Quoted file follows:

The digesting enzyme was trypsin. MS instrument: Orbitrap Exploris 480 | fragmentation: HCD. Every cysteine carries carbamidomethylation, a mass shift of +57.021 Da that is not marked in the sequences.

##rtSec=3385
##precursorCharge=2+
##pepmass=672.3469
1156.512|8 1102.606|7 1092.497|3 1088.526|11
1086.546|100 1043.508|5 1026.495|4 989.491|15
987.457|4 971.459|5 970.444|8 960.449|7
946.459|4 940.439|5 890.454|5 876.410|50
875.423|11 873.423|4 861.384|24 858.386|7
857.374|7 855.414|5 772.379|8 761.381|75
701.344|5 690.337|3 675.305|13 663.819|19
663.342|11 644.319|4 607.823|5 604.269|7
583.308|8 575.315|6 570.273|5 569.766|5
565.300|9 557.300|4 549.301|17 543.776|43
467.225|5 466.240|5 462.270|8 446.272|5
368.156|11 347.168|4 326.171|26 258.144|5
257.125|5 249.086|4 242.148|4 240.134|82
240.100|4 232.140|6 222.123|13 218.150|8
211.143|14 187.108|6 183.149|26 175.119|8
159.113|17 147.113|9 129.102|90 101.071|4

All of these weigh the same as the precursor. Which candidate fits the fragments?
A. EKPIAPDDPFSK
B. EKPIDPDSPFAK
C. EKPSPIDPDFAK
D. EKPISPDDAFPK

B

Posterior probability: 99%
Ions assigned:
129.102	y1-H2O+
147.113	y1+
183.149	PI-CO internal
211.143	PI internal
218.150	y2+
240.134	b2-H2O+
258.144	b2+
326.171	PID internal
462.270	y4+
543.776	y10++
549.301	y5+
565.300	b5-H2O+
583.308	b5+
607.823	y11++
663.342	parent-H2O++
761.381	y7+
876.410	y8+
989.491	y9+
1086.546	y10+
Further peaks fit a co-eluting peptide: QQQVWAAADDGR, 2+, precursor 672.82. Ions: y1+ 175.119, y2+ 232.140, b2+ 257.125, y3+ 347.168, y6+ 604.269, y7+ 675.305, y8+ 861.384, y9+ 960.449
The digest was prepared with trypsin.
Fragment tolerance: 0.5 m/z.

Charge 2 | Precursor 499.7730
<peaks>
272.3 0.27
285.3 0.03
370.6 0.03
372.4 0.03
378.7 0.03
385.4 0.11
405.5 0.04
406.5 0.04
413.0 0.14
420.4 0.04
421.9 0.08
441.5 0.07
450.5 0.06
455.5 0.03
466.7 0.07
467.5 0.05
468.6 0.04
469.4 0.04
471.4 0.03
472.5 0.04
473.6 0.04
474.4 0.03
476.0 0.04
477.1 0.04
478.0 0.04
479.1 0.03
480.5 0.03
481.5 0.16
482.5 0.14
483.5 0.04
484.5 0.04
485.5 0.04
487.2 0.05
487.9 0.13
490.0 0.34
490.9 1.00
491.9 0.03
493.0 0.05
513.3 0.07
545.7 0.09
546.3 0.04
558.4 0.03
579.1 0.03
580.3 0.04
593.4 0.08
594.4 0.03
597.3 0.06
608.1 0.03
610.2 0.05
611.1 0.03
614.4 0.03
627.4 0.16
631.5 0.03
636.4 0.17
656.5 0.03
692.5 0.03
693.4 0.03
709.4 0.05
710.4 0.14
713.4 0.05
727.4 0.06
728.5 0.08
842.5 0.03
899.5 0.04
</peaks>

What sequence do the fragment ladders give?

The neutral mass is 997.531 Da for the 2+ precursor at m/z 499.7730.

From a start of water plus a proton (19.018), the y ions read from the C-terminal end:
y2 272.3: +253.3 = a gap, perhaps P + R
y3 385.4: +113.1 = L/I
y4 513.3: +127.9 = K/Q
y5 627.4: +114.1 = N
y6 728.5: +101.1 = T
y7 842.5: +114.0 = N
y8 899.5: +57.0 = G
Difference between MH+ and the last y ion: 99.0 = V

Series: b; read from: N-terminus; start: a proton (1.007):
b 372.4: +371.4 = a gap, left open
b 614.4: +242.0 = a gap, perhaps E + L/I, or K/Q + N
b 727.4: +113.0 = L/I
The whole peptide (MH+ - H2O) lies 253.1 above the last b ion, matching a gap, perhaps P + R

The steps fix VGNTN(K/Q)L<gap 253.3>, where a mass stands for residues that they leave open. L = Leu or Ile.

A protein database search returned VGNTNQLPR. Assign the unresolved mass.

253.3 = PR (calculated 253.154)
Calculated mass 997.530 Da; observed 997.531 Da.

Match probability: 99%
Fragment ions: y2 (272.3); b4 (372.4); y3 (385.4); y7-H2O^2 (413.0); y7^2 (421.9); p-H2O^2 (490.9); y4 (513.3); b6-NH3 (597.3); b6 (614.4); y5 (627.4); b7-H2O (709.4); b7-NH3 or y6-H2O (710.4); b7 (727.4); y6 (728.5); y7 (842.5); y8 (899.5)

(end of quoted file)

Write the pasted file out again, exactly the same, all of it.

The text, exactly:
The digesting enzyme was trypsin. MS instrument: Orbitrap Exploris 480 | fragmentation: HCD. Every cysteine carries carbamidomethylation, a mass shift of +57.021 Da that is not marked in the sequences.

##rtSec=3385
##precursorCharge=2+
##pepmass=672.3469
1156.512|8 1102.606|7 1092.497|3 1088.526|11
1086.546|100 1043.508|5 1026.495|4 989.491|15
987.457|4 971.459|5 970.444|8 960.449|7
946.459|4 940.439|5 890.454|5 876.410|50
875.423|11 873.423|4 861.384|24 858.386|7
857.374|7 855.414|5 772.379|8 761.381|75
701.344|5 690.337|3 675.305|13 663.819|19
663.342|11 644.319|4 607.823|5 604.269|7
583.308|8 575.315|6 570.273|5 569.766|5
565.300|9 557.300|4 549.301|17 543.776|43
467.225|5 466.240|5 462.270|8 446.272|5
368.156|11 347.168|4 326.171|26 258.144|5
257.125|5 249.086|4 242.148|4 240.134|82
240.100|4 232.140|6 222.123|13 218.150|8
211.143|14 187.108|6 183.149|26 175.119|8
159.113|17 147.113|9 129.102|90 101.071|4

All of these weigh the same as the precursor. Which candidate fits the fragments?
A. EKPIAPDDPFSK
B. EKPIDPDSPFAK
C. EKPSPIDPDFAK
D. EKPISPDDAFPK

B

Posterior probability: 99%
Ions assigned:
129.102	y1-H2O+
147.113	y1+
183.149	PI-CO internal
211.143	PI internal
218.150	y2+
240.134	b2-H2O+
258.144	b2+
326.171	PID internal
462.270	y4+
543.776	y10++
549.301	y5+
565.300	b5-H2O+
583.308	b5+
607.823	y11++
663.342	parent-H2O++
761.381	y7+
876.410	y8+
989.491	y9+
1086.546	y10+
Further peaks fit a co-eluting peptide: QQQVWAAADDGR, 2+, precursor 672.82. Ions: y1+ 175.119, y2+ 232.140, b2+ 257.125, y3+ 347.168, y6+ 604.269, y7+ 675.305, y8+ 861.384, y9+ 960.449
The digest was prepared with trypsin.
Fragment tolerance: 0.5 m/z.

Charge 2 | Precursor 499.7730
<peaks>
272.3 0.27
285.3 0.03
370.6 0.03
372.4 0.03
378.7 0.03
385.4 0.11
405.5 0.04
406.5 0.04
413.0 0.14
420.4 0.04
421.9 0.08
441.5 0.07
450.5 0.06
455.5 0.03
466.7 0.07
467.5 0.05
468.6 0.04
469.4 0.04
471.4 0.03
472.5 0.04
473.6 0.04
474.4 0.03
476.0 0.04
477.1 0.04
478.0 0.04
479.1 0.03
480.5 0.03
481.5 0.16
482.5 0.14
483.5 0.04
484.5 0.04
485.5 0.04
487.2 0.05
487.9 0.13
490.0 0.34
490.9 1.00
491.9 0.03
493.0 0.05
513.3 0.07
545.7 0.09
546.3 0.04
558.4 0.03
579.1 0.03
580.3 0.04
593.4 0.08
594.4 0.03
597.3 0.06
608.1 0.03
610.2 0.05
611.1 0.03
614.4 0.03
627.4 0.16
631.5 0.03
636.4 0.17
656.5 0.03
692.5 0.03
693.4 0.03
709.4 0.05
710.4 0.14
713.4 0.05
727.4 0.06
728.5 0.08
842.5 0.03
899.5 0.04
</peaks>

What sequence do the fragment ladders give?

The neutral mass is 997.531 Da for the 2+ precursor at m/z 499.7730.

From a start of water plus a proton (19.018), the y ions read from the C-terminal end:
y2 272.3: +253.3 = a gap, perhaps P + R
y3 385.4: +113.1 = L/I
y4 513.3: +127.9 = K/Q
y5 627.4: +114.1 = N
y6 728.5: +101.1 = T
y7 842.5: +114.0 = N
y8 899.5: +57.0 = G
Difference between MH+ and the last y ion: 99.0 = V

Series: b; read from: N-terminus; start: a proton (1.007):
b 372.4: +371.4 = a gap, left open
b 614.4: +242.0 = a gap, perhaps E + L/I, or K/Q + N
b 727.4: +113.0 = L/I
The whole peptide (MH+ - H2O) lies 253.1 above the last b ion, matching a gap, perhaps P + R

The steps fix VGNTN(K/Q)L<gap 253.3>, where a mass stands for residues that they leave open. L = Leu or Ile.

A protein database search returned VGNTNQLPR. Assign the unresolved mass.

253.3 = PR (calculated 253.154)
Calculated mass 997.530 Da; observed 997.531 Da.

Match probability: 99%
Fragment ions: y2 (272.3); b4 (372.4); y3 (385.4); y7-H2O^2 (413.0); y7^2 (421.9); p-H2O^2 (490.9); y4 (513.3); b6-NH3 (597.3); b6 (614.4); y5 (627.4); b7-H2O (709.4); b7-NH3 or y6-H2O (710.4); b7 (727.4); y6 (728.5); y7 (842.5); y8 (899.5)